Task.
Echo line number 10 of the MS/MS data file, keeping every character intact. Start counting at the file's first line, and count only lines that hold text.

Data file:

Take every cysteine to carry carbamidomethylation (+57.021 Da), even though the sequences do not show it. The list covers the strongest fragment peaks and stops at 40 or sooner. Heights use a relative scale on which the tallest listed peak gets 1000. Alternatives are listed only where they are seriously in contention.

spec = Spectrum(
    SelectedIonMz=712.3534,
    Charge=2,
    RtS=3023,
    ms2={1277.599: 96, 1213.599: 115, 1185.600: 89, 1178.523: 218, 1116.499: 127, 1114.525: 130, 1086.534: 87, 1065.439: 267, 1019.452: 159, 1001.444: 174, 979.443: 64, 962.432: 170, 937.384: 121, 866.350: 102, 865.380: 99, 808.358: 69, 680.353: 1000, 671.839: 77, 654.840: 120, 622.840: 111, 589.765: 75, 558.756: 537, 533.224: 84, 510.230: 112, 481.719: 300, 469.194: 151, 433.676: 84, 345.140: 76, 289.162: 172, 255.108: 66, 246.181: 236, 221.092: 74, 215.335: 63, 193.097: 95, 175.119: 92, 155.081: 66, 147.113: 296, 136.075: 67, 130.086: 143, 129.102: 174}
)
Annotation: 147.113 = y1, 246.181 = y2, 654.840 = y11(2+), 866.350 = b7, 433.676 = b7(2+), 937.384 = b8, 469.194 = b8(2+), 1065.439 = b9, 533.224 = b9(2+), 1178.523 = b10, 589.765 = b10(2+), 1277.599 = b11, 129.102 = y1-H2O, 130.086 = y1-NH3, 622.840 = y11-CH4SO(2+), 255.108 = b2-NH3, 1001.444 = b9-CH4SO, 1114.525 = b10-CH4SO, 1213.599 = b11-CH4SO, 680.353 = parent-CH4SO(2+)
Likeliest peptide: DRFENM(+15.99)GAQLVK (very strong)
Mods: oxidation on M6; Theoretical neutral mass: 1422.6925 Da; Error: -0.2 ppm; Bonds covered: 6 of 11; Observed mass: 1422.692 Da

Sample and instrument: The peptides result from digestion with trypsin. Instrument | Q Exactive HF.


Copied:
Mods: oxidation on M6; Theoretical neutral mass: 1422.6925 Da; Error: -0.2 ppm; Bonds covered: 6 of 11; Observed mass: 1422.692 Da